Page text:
Growth “Parallel Lineage” (Review)

Growth‘s Parallel Lineage” is a song that, although not as cinematic as everyone’s used to, is enough to take the listener to a world of fantasy, delicate melodies, majestic vocals and beautiful soundscapes.

Title: パラレル・リネージュ (Parallel Lineage)
Label: Tsukipro/Movic
Release date: 23/03/2018
Genre: Dramatic Pop / Pop-rock


1 - Parallel Lineage

Track analysis:

1 – Parallel Lineage

After the perfect cinematic tune “Mahou no Kizuna” and the complete shift in direction towards an easier sound, devoid of cinematic elements with “One day…“, Growth return to their trademark sound and feel. “Parallel Lineage” takes the listener through a fantastic, erudite journey resorting to a slightly less complex instrumentalization.

As it is tradition, Growth‘s instrumentals are beautiful and powerful, grabbing our attention as soon as the first notes are played. Complex or simple, and with few exceptions, their instrumentals are rather effective in stimulating our imagination. The listener is greeted by delicate, ethereal piano melodies that slowly evolve into something grandiose, lending the help of blowing instruments (barely noticeable throughout the song but an essential element in the background), a choir and strings to add drama and up this piece’s emotion. The chorus explodes in emotion with a fast paced, bass drum beat leading the way, and urgent piano melodies and melodic strings adding the finishing touches to the emotional blow that is given to the listener.

The drums work for this song is quite possibly the best we’ve encountered on Growth‘s songs. Seamless tempo changes, focus on bass elements, incorporation of solid floor toms work, addition of simple drum triplets to lead the way in the verses. Every single element exuded, at the same time, a gentleness, aggressiveness and depth that blew us away. It was as if these drums were tailored for an orchestra instead of a pop-rock tune.

If the instrumental wasn’t impressive enough, the vocal performances were remarkable. This time around there was no need to have overly dramatic, lyrical performances. Upon reading this sentence, and without having listened to this song, you’ll wonder how do Growth sound when they aren’t… sounding like themselves. To put it simply, Growth are the kind of group that has a really solid lineup that is able to cover a lot of ground. There isn’t a single member of this unit that has or entirely covers the same scale as the other. This alone, is a major plus for them in a performance like this – that has less focus on harmonizations and more on solo parts and pair sections. If you thought that, because they are stripped away from their lyrical touch, this song would have a simple performance, you’ll be surprised. Everyone raised the bar in order to match the theme of the song and the instrumental’s emotions. Between Toki‘s dramatic tone, Yamashita‘s mid-tones and falsetto, Yamashita‘s high notes and Terashima‘s all rounded, sweet performance, it’s hard to point out a highlight. Everyone added something fresh and essential to this song, contributing to the breathtaking vocal performance we got.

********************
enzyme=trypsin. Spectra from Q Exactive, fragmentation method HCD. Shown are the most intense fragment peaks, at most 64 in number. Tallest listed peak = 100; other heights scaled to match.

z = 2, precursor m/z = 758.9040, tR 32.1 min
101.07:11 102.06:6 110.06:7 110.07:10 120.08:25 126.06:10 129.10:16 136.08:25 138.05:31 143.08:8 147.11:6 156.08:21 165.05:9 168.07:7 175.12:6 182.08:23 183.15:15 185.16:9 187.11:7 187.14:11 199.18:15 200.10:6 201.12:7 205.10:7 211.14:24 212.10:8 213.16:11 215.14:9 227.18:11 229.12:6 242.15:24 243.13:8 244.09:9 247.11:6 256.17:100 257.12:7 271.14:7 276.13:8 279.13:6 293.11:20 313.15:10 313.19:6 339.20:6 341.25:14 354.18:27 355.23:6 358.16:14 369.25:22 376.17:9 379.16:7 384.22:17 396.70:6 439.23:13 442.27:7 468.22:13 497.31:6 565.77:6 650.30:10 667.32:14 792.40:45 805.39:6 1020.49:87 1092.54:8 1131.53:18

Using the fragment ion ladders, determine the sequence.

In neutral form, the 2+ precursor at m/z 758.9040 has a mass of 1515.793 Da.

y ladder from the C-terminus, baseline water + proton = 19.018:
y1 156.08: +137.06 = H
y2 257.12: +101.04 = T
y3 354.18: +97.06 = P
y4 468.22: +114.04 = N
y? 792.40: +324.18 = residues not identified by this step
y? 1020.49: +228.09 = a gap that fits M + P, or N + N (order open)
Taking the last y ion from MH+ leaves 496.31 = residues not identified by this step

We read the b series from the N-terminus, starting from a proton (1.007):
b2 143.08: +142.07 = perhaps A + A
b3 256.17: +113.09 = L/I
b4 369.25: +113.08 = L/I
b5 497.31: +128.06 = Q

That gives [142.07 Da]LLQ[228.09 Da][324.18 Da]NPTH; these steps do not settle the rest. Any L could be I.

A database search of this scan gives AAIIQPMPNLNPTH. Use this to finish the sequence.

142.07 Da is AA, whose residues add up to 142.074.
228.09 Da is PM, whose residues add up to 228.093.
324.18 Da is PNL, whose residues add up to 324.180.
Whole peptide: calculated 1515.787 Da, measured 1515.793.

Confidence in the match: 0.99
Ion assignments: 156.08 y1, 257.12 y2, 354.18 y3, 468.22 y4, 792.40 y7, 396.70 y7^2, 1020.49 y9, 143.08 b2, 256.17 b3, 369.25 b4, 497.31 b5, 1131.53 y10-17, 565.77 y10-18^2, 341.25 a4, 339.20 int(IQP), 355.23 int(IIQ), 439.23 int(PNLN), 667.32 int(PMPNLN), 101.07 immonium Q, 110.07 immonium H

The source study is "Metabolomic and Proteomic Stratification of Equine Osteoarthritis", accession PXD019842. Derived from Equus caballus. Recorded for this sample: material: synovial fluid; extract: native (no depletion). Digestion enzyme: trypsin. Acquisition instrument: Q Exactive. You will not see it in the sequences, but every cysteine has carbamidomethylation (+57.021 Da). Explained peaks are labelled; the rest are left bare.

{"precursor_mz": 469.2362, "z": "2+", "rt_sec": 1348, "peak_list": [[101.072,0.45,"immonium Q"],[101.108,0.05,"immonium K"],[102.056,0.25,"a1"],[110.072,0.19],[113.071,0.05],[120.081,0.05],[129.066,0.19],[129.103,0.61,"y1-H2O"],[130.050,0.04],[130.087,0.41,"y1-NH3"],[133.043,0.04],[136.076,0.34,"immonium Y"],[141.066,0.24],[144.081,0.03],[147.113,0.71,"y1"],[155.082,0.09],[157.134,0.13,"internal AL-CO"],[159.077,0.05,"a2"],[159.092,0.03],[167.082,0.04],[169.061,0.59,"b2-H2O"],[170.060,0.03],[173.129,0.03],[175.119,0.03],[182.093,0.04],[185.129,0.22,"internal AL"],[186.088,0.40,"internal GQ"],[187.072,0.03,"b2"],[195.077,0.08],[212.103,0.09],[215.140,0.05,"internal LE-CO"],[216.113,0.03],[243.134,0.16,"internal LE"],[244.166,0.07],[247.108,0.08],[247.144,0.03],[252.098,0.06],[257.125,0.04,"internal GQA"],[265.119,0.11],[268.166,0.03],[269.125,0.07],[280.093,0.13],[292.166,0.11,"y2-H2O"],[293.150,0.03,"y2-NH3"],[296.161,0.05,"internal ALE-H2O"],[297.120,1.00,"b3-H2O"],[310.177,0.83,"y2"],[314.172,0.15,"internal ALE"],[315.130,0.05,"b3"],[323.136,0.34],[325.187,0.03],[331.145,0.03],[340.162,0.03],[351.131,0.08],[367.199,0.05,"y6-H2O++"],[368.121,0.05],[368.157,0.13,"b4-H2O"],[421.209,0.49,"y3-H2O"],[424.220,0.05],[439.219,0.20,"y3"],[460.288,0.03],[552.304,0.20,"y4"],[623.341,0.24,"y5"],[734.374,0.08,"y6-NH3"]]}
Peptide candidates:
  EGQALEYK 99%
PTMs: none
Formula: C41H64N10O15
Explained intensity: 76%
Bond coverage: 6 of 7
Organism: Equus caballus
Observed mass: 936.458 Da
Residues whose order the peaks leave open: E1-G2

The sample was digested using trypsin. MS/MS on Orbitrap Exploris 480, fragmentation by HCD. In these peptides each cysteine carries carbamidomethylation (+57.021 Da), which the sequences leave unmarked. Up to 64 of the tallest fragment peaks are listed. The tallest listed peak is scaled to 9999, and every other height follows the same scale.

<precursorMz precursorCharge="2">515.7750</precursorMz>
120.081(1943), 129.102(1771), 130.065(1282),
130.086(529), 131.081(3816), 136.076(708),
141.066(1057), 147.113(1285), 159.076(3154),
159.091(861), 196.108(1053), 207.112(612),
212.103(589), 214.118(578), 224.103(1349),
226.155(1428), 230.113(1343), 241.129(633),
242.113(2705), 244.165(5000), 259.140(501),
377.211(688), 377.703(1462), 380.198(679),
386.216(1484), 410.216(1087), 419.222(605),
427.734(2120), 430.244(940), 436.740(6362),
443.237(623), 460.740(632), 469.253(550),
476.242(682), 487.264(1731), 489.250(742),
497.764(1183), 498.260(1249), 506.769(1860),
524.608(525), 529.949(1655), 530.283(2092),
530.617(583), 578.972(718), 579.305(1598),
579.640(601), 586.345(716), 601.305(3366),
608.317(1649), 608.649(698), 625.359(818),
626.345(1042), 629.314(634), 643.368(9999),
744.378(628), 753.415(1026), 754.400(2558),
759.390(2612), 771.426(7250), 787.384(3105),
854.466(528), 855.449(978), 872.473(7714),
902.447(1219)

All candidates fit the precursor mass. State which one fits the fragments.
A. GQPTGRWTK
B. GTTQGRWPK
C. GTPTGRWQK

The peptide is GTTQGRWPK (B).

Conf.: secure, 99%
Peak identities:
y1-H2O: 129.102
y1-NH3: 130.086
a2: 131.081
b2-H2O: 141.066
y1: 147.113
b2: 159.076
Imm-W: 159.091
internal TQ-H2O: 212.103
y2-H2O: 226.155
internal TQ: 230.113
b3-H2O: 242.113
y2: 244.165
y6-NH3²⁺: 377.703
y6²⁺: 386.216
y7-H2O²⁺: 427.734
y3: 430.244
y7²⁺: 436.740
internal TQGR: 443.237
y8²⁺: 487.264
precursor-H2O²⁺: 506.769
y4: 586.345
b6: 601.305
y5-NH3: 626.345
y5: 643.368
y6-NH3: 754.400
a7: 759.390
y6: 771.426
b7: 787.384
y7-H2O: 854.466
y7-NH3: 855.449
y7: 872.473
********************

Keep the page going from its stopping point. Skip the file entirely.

We felt that the contrast between the gentleness in the verses and the powerful way in which they performed the chorus was a nice touch to their performance. Additionally, those Latin lines in the middle of the lyrics, winked at their earlier releases, yet another nice touch that might go unnoticed by most listeners. The build up for that last chorus left us in awe. Between canons, harmonies, sweet falsetto and stunning high notes, Growth hit ever single one of those bases and even more to make this a performance to remember. This is the kind of performance that will leave you speechless.

Parallel Lineage” is a stunning piece that, although not as cinematic as we’re used to, is enough to take us to a world of fantasy, delicate melodies and beautiful soundscapes, gluing the listener to their performance from start to finish. Its rich instrumental and majestic performances contributed to make this song another flawless entry to add to Growth‘s repertoire.

Final rating:

This song is only available for those that purchase the 4th volume of TSUKIPRO THE ANIMATION.

Vanessa Silva
The Hand That Feeds HQ founder and music reviewer writing about Japanese music since 2010. Also, the only person managing everything The Hand That Feeds HQ related. In 2011, I stumbled upon Mamoru Miyano's "Orpheus". Since then I have been writing about male seiyuu music. You may find me writing almost essays whenever music is really good (not limited to, but it happens a lot with Soma Saito's music). I also host the male seiyuu-centric podcast, SEIYUU LOUNGE (see Spotify link in this profile).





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